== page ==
#Londependence? A Petition Is Calling for London to Leave U.K. and Join EU

London underground
Pedestrians walk past an underground station in central London in July 2005. A petition is calling for London to leave the U.K. and join the EU. Francois Lenoir/Reuters

A petition calling for London to leave the U.K. and join the EU has achieved more than 55,000 signatures in just 11 hours. The document, which a freelance journalist created, reflects London’s overwhelmingly pro-Remain stance.

Nearly 60 percent of voters in the U.K. capital backed remaining in the EU. By contrast, the remain vote across the country was just 48.1 percent.

James O’Malley, the petition’s creator called London “an international city,” adding that “ we want to remain at the heart of Europe.” Addressing the petition to the newly elected mayor of London, Sadiq Khan, O’Malley asked him, “Wouldn’t you prefer to be President Sadiq?”

Though the petition is humorous, it reflects many Londoners’ frustration with the rest of the country following Thursday’s vote.

The director of the LSE Tony Travers, quoted by the BBC, said that London is “radically different,” from the rest of the U.K. “Maybe moving more decision-making to cities and councils could be a solution to the differences within the country," he said.

Khan, meanwhile, has said that London must be involved in the Brexit negotiations with the EU. A Remain supporter, the London mayor said: "We will continue to look outwards and trade and engage with the entire world, including the European Union.”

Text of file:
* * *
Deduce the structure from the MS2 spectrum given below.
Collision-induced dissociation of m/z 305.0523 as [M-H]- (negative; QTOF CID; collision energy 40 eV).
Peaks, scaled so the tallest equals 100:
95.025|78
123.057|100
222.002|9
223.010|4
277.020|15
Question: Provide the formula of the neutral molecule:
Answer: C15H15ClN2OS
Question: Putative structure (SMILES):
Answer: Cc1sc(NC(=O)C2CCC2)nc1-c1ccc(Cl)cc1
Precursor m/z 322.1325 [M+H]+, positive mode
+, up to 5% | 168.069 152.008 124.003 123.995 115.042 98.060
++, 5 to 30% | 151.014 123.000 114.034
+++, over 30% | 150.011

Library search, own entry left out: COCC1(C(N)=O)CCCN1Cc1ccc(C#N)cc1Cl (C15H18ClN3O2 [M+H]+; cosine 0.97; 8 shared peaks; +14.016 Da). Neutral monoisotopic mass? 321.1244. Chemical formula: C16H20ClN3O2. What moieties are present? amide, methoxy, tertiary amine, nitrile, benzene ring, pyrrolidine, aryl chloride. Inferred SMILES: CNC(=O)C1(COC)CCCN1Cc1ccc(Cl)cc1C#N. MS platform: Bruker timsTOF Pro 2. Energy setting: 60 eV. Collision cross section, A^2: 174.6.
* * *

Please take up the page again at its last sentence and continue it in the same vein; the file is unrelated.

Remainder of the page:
For a capital to split with its country would be unprecedented. But, London’s dominance within the U.K. is considerable.

In 2015, the BBC reported that despite representing just 12.5 percent of the U.K.’s population, London generates 22 percent of the country’s GDP. Its economy is around the same size as Sweden’s, the Metro reports.

Its contribution to the financial industry is particularly outsize. In 2012, the capital was responsible for 50.5% of all financial and insurance sector services.

Last year, Kevin Doran, the head of strategy and research at KBL European Private Bankers told The Yorkshire Post that “within 20 to 30 years’ time…[London] will hold a referendum on taking themselves out of the U.K., and away they go.”

Travers said that London could also follow the example of New York, whose powerful mayor, Bill de Blasio, operates fairly independently from Washington, D.C.